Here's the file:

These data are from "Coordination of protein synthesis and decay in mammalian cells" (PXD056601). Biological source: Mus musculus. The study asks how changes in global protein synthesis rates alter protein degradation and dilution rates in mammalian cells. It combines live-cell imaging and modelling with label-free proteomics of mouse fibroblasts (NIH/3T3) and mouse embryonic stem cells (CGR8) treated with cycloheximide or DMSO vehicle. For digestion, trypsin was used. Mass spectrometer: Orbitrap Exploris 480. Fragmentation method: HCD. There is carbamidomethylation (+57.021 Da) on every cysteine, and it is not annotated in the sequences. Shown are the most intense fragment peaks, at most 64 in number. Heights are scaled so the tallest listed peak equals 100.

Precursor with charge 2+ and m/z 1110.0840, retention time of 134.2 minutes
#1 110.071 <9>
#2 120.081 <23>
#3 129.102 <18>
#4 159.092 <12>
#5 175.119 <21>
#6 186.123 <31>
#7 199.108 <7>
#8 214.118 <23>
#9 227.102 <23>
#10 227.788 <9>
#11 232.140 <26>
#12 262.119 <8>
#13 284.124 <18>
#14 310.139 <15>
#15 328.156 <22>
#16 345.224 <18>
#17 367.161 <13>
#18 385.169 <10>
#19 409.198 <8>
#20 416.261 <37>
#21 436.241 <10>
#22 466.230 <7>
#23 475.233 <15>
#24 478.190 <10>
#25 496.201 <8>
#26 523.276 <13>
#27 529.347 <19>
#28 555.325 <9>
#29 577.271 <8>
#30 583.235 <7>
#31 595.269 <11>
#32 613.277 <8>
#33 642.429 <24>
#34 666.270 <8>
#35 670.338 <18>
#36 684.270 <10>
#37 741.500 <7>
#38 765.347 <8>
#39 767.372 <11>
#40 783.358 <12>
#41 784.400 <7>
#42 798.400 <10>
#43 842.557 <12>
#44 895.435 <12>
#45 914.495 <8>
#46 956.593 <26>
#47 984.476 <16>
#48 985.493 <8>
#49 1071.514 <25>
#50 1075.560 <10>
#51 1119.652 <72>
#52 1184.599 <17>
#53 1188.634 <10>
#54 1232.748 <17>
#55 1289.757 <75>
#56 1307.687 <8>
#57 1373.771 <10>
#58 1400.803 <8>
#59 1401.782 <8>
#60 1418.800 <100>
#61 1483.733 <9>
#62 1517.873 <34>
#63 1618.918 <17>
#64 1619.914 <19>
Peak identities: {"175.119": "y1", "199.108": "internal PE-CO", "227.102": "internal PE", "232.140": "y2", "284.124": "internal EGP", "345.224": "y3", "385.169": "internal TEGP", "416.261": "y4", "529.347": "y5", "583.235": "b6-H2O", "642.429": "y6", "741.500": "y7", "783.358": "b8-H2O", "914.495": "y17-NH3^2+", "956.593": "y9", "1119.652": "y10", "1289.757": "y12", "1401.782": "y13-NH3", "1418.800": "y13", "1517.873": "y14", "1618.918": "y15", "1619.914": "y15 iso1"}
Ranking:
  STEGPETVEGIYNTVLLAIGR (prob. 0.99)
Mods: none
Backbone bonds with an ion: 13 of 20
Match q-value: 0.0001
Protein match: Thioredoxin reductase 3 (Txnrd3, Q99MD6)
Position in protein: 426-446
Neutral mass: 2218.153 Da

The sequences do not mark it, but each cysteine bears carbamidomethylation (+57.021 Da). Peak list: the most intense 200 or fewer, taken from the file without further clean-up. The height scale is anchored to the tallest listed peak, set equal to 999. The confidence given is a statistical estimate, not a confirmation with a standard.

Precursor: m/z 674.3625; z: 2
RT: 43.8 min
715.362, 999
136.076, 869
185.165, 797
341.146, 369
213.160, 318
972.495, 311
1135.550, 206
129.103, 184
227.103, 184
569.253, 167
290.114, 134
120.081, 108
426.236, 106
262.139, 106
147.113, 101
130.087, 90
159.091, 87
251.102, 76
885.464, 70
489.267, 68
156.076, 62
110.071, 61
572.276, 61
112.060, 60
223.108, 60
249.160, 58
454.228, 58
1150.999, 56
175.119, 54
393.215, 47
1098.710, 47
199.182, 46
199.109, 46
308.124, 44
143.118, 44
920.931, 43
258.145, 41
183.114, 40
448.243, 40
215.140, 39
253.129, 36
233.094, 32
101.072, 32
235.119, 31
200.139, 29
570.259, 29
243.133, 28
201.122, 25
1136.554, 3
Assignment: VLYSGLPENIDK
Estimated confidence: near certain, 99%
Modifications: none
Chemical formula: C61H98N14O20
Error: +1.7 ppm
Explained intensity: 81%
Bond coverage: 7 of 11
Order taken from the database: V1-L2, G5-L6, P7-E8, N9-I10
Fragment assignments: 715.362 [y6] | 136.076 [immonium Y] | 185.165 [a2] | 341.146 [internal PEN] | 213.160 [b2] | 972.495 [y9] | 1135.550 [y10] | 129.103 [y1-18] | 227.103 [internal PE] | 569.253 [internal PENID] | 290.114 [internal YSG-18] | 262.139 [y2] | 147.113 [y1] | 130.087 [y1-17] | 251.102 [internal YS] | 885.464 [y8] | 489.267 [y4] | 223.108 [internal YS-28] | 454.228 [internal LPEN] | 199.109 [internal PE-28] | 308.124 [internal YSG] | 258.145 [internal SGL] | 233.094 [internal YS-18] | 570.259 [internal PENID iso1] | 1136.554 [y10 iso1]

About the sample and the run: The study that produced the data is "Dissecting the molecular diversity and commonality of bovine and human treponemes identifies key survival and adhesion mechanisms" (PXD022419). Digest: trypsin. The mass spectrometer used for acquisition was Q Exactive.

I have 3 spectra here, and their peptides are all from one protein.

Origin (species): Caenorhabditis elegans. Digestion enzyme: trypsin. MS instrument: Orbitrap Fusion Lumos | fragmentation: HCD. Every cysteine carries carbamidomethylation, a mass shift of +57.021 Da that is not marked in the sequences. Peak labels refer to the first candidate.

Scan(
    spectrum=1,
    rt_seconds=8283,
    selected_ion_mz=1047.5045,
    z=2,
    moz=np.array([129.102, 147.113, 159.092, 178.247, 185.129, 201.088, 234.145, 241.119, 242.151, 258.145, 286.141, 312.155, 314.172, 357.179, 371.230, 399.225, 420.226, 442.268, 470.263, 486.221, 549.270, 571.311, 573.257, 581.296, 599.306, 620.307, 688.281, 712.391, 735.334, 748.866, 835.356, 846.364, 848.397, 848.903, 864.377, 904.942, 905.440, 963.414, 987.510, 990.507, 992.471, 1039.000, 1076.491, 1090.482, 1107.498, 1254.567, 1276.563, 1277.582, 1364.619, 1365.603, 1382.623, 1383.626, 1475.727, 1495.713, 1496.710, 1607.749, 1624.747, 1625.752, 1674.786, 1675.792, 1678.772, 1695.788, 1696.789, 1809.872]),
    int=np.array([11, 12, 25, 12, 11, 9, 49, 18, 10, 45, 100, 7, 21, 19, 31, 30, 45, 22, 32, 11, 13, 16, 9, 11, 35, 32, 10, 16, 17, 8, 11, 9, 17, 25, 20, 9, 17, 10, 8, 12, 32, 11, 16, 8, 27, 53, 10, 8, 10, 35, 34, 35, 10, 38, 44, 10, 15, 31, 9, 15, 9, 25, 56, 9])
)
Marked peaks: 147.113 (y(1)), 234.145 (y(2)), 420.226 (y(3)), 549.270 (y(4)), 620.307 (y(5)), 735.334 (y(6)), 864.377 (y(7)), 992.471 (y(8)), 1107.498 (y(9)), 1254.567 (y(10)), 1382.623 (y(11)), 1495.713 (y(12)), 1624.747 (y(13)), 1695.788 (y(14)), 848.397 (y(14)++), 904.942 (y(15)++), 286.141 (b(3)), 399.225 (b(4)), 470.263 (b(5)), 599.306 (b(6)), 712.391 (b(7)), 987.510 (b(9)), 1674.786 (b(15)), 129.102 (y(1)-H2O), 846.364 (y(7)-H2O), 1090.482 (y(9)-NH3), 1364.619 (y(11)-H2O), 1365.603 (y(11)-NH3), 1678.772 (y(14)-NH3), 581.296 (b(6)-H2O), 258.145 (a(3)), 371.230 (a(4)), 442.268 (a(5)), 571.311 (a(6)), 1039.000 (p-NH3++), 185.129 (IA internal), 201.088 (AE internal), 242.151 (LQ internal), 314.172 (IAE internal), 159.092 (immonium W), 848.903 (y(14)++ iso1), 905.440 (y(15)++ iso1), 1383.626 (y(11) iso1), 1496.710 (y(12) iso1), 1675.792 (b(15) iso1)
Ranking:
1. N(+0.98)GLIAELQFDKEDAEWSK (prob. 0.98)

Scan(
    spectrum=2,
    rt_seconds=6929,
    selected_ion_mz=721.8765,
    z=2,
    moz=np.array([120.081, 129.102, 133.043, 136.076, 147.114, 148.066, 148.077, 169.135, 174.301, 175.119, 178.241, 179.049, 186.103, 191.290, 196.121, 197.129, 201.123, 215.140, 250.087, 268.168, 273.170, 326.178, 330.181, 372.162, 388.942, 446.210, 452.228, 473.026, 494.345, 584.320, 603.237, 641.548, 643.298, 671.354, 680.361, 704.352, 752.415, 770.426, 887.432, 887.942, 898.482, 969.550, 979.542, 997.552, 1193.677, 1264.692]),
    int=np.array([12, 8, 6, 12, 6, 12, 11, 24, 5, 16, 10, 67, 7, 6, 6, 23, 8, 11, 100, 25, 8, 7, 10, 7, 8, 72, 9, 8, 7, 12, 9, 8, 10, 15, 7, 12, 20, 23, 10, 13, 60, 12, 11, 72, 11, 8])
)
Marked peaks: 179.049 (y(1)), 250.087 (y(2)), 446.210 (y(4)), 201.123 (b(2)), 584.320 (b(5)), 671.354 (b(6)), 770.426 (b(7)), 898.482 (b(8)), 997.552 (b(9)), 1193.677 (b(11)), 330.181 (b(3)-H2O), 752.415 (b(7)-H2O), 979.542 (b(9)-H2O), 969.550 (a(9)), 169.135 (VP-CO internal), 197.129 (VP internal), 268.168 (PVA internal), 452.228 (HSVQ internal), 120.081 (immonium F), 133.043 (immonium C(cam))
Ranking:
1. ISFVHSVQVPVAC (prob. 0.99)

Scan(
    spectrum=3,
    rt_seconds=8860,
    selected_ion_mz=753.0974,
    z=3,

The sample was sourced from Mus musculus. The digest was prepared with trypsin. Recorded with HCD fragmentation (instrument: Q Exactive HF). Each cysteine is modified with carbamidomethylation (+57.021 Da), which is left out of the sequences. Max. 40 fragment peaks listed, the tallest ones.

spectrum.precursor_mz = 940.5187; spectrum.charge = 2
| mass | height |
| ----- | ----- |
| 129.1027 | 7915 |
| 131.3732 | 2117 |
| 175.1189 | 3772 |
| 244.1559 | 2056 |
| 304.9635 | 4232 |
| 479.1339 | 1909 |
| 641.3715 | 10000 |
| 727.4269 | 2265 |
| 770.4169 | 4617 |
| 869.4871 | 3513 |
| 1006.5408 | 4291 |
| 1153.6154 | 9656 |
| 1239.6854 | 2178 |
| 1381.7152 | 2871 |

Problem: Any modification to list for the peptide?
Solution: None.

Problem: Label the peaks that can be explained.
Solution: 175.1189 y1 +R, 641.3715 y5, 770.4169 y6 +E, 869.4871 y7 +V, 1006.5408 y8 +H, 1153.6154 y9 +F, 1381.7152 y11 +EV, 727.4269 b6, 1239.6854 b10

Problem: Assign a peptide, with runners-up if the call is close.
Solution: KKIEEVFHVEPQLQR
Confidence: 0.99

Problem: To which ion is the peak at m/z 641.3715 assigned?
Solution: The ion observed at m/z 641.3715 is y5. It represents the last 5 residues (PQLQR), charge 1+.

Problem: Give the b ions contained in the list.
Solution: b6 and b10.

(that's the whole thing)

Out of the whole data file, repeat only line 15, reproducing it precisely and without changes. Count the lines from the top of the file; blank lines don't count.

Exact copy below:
#13 284.124 <18>